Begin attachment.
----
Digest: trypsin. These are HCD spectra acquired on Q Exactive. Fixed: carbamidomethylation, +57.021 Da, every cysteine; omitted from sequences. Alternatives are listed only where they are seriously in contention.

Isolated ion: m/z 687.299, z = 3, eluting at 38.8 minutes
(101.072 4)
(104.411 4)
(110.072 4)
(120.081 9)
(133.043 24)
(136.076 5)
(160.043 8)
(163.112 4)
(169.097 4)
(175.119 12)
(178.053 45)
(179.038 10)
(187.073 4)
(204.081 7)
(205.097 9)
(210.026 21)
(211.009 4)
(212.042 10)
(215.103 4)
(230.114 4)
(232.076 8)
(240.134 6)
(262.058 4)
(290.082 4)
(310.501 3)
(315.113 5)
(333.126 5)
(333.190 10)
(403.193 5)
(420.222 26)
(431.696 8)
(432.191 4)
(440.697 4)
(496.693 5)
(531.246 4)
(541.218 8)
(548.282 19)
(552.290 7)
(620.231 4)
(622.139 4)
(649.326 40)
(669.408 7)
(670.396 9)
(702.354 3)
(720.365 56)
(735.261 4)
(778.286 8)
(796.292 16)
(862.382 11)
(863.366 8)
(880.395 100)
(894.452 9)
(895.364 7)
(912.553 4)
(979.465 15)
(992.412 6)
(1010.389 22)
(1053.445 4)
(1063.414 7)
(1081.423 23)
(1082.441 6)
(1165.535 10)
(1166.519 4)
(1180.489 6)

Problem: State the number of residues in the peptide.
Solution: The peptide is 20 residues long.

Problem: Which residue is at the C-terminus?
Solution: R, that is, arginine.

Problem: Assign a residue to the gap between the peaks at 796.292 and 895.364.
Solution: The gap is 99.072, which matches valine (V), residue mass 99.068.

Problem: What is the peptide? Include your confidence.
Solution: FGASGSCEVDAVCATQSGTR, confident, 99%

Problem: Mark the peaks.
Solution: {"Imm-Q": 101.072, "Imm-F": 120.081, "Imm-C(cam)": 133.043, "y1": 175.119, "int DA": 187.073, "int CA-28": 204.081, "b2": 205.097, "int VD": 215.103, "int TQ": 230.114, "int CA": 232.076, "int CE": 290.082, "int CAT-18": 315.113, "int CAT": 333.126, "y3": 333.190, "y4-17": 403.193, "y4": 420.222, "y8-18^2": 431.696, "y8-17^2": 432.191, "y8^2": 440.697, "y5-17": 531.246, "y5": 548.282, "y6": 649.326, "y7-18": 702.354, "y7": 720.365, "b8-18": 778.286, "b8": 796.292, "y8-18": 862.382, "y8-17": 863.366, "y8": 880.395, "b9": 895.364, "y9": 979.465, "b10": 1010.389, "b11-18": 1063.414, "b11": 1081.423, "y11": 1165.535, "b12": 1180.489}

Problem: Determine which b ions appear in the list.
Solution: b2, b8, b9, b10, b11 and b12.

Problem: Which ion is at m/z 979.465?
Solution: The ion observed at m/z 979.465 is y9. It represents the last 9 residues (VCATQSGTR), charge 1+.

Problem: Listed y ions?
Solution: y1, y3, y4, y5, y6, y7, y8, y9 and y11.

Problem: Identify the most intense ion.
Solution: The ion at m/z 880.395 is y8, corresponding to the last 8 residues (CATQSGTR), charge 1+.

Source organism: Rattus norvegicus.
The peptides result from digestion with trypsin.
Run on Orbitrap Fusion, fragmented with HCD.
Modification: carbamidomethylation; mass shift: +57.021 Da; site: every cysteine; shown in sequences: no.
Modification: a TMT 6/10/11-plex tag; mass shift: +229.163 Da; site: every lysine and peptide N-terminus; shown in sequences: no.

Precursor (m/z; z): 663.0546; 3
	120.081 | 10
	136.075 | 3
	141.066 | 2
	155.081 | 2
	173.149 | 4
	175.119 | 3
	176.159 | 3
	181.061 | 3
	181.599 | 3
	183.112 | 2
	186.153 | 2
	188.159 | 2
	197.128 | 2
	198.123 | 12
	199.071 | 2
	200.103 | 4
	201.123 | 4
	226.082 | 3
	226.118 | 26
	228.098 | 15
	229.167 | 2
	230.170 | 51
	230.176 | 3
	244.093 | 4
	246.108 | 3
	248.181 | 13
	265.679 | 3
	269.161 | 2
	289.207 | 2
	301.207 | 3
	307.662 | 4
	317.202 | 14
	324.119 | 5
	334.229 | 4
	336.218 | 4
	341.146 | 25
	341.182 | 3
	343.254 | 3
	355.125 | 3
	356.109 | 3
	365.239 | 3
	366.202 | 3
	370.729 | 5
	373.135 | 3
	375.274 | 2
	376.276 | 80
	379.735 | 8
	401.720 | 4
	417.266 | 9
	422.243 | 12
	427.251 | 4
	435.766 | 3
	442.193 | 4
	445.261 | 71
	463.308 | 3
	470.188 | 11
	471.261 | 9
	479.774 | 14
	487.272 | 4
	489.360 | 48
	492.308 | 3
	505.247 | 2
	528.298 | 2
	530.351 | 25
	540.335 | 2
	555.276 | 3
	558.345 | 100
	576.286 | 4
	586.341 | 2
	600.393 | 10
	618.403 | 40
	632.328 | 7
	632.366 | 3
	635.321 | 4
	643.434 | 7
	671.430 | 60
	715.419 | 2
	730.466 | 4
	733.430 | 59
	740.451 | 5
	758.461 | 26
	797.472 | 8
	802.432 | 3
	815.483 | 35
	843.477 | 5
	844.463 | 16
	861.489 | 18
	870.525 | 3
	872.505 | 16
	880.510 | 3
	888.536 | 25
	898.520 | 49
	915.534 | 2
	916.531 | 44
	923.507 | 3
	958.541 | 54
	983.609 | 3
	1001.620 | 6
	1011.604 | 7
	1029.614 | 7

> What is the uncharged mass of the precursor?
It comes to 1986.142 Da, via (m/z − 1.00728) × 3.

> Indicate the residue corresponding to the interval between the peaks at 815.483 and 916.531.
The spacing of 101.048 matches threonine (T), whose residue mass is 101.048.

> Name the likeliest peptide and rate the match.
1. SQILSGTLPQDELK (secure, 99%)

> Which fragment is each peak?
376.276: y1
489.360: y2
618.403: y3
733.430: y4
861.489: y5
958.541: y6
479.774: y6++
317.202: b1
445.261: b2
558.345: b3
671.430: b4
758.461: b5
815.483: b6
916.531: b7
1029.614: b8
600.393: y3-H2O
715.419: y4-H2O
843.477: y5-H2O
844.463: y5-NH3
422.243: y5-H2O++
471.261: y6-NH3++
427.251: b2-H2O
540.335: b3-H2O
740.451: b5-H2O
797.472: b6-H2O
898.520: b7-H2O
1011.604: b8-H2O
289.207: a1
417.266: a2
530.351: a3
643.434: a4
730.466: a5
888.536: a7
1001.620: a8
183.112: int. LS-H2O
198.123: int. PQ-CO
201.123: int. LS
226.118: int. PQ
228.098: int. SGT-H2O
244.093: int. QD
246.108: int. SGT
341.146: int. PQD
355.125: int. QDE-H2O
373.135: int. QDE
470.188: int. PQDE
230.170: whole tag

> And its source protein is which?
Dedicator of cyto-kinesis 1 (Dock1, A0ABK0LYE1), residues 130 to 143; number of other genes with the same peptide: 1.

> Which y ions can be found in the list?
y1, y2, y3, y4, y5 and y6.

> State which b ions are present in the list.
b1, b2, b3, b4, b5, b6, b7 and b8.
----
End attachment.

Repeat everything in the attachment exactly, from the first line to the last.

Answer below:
Digest: trypsin. These are HCD spectra acquired on Q Exactive. Fixed: carbamidomethylation, +57.021 Da, every cysteine; omitted from sequences. Alternatives are listed only where they are seriously in contention.

Isolated ion: m/z 687.299, z = 3, eluting at 38.8 minutes
(101.072 4)
(104.411 4)
(110.072 4)
(120.081 9)
(133.043 24)
(136.076 5)
(160.043 8)
(163.112 4)
(169.097 4)
(175.119 12)
(178.053 45)
(179.038 10)
(187.073 4)
(204.081 7)
(205.097 9)
(210.026 21)
(211.009 4)
(212.042 10)
(215.103 4)
(230.114 4)
(232.076 8)
(240.134 6)
(262.058 4)
(290.082 4)
(310.501 3)
(315.113 5)
(333.126 5)
(333.190 10)
(403.193 5)
(420.222 26)
(431.696 8)
(432.191 4)
(440.697 4)
(496.693 5)
(531.246 4)
(541.218 8)
(548.282 19)
(552.290 7)
(620.231 4)
(622.139 4)
(649.326 40)
(669.408 7)
(670.396 9)
(702.354 3)
(720.365 56)
(735.261 4)
(778.286 8)
(796.292 16)
(862.382 11)
(863.366 8)
(880.395 100)
(894.452 9)
(895.364 7)
(912.553 4)
(979.465 15)
(992.412 6)
(1010.389 22)
(1053.445 4)
(1063.414 7)
(1081.423 23)
(1082.441 6)
(1165.535 10)
(1166.519 4)
(1180.489 6)

Problem: State the number of residues in the peptide.
Solution: The peptide is 20 residues long.

Problem: Which residue is at the C-terminus?
Solution: R, that is, arginine.

Problem: Assign a residue to the gap between the peaks at 796.292 and 895.364.
Solution: The gap is 99.072, which matches valine (V), residue mass 99.068.

Problem: What is the peptide? Include your confidence.
Solution: FGASGSCEVDAVCATQSGTR, confident, 99%

Problem: Mark the peaks.
Solution: {"Imm-Q": 101.072, "Imm-F": 120.081, "Imm-C(cam)": 133.043, "y1": 175.119, "int DA": 187.073, "int CA-28": 204.081, "b2": 205.097, "int VD": 215.103, "int TQ": 230.114, "int CA": 232.076, "int CE": 290.082, "int CAT-18": 315.113, "int CAT": 333.126, "y3": 333.190, "y4-17": 403.193, "y4": 420.222, "y8-18^2": 431.696, "y8-17^2": 432.191, "y8^2": 440.697, "y5-17": 531.246, "y5": 548.282, "y6": 649.326, "y7-18": 702.354, "y7": 720.365, "b8-18": 778.286, "b8": 796.292, "y8-18": 862.382, "y8-17": 863.366, "y8": 880.395, "b9": 895.364, "y9": 979.465, "b10": 1010.389, "b11-18": 1063.414, "b11": 1081.423, "y11": 1165.535, "b12": 1180.489}

Problem: Determine which b ions appear in the list.
Solution: b2, b8, b9, b10, b11 and b12.

Problem: Which ion is at m/z 979.465?
Solution: The ion observed at m/z 979.465 is y9. It represents the last 9 residues (VCATQSGTR), charge 1+.

Problem: Listed y ions?
Solution: y1, y3, y4, y5, y6, y7, y8, y9 and y11.

Problem: Identify the most intense ion.
Solution: The ion at m/z 880.395 is y8, corresponding to the last 8 residues (CATQSGTR), charge 1+.

Source organism: Rattus norvegicus.
The peptides result from digestion with trypsin.
Run on Orbitrap Fusion, fragmented with HCD.
Modification: carbamidomethylation; mass shift: +57.021 Da; site: every cysteine; shown in sequences: no.
Modification: a TMT 6/10/11-plex tag; mass shift: +229.163 Da; site: every lysine and peptide N-terminus; shown in sequences: no.

Precursor (m/z; z): 663.0546; 3
	120.081 | 10
	136.075 | 3
	141.066 | 2
	155.081 | 2
	173.149 | 4
	175.119 | 3
	176.159 | 3
	181.061 | 3
	181.599 | 3
	183.112 | 2
	186.153 | 2
	188.159 | 2
	197.128 | 2
	198.123 | 12
	199.071 | 2
	200.103 | 4
	201.123 | 4
	226.082 | 3
	226.118 | 26
	228.098 | 15
	229.167 | 2
	230.170 | 51
	230.176 | 3
	244.093 | 4
	246.108 | 3
	248.181 | 13
	265.679 | 3
	269.161 | 2
	289.207 | 2
	301.207 | 3
	307.662 | 4
	317.202 | 14
	324.119 | 5
	334.229 | 4
	336.218 | 4
	341.146 | 25
	341.182 | 3
	343.254 | 3
	355.125 | 3
	356.109 | 3
	365.239 | 3
	366.202 | 3
	370.729 | 5
	373.135 | 3
	375.274 | 2
	376.276 | 80
	379.735 | 8
	401.720 | 4
	417.266 | 9
	422.243 | 12
	427.251 | 4
	435.766 | 3
	442.193 | 4
	445.261 | 71
	463.308 | 3
	470.188 | 11
	471.261 | 9
	479.774 | 14
	487.272 | 4
	489.360 | 48
	492.308 | 3
	505.247 | 2
	528.298 | 2
	530.351 | 25
	540.335 | 2
	555.276 | 3
	558.345 | 100
	576.286 | 4
	586.341 | 2
	600.393 | 10
	618.403 | 40
	632.328 | 7
	632.366 | 3
	635.321 | 4
	643.434 | 7
	671.430 | 60
	715.419 | 2
	730.466 | 4
	733.430 | 59
	740.451 | 5
	758.461 | 26
	797.472 | 8
	802.432 | 3
	815.483 | 35
	843.477 | 5
	844.463 | 16
	861.489 | 18
	870.525 | 3
	872.505 | 16
	880.510 | 3
	888.536 | 25
	898.520 | 49
	915.534 | 2
	916.531 | 44
	923.507 | 3
	958.541 | 54
	983.609 | 3
	1001.620 | 6
	1011.604 | 7
	1029.614 | 7

> What is the uncharged mass of the precursor?
It comes to 1986.142 Da, via (m/z − 1.00728) × 3.

> Indicate the residue corresponding to the interval between the peaks at 815.483 and 916.531.
The spacing of 101.048 matches threonine (T), whose residue mass is 101.048.

> Name the likeliest peptide and rate the match.
1. SQILSGTLPQDELK (secure, 99%)

> Which fragment is each peak?
376.276: y1
489.360: y2
618.403: y3
733.430: y4
861.489: y5
958.541: y6
479.774: y6++
317.202: b1
445.261: b2
558.345: b3
671.430: b4
758.461: b5
815.483: b6
916.531: b7
1029.614: b8
600.393: y3-H2O
715.419: y4-H2O
843.477: y5-H2O
844.463: y5-NH3
422.243: y5-H2O++
471.261: y6-NH3++
427.251: b2-H2O
540.335: b3-H2O
740.451: b5-H2O
797.472: b6-H2O
898.520: b7-H2O
1011.604: b8-H2O
289.207: a1
417.266: a2
530.351: a3
643.434: a4
730.466: a5
888.536: a7
1001.620: a8
183.112: int. LS-H2O
198.123: int. PQ-CO
201.123: int. LS
226.118: int. PQ
228.098: int. SGT-H2O
244.093: int. QD
246.108: int. SGT
341.146: int. PQD
355.125: int. QDE-H2O
373.135: int. QDE
470.188: int. PQDE
230.170: whole tag

> And its source protein is which?
Dedicator of cyto-kinesis 1 (Dock1, A0ABK0LYE1), residues 130 to 143; number of other genes with the same peptide: 1.

> Which y ions can be found in the list?
y1, y2, y3, y4, y5 and y6.

> State which b ions are present in the list.
b1, b2, b3, b4, b5, b6, b7 and b8.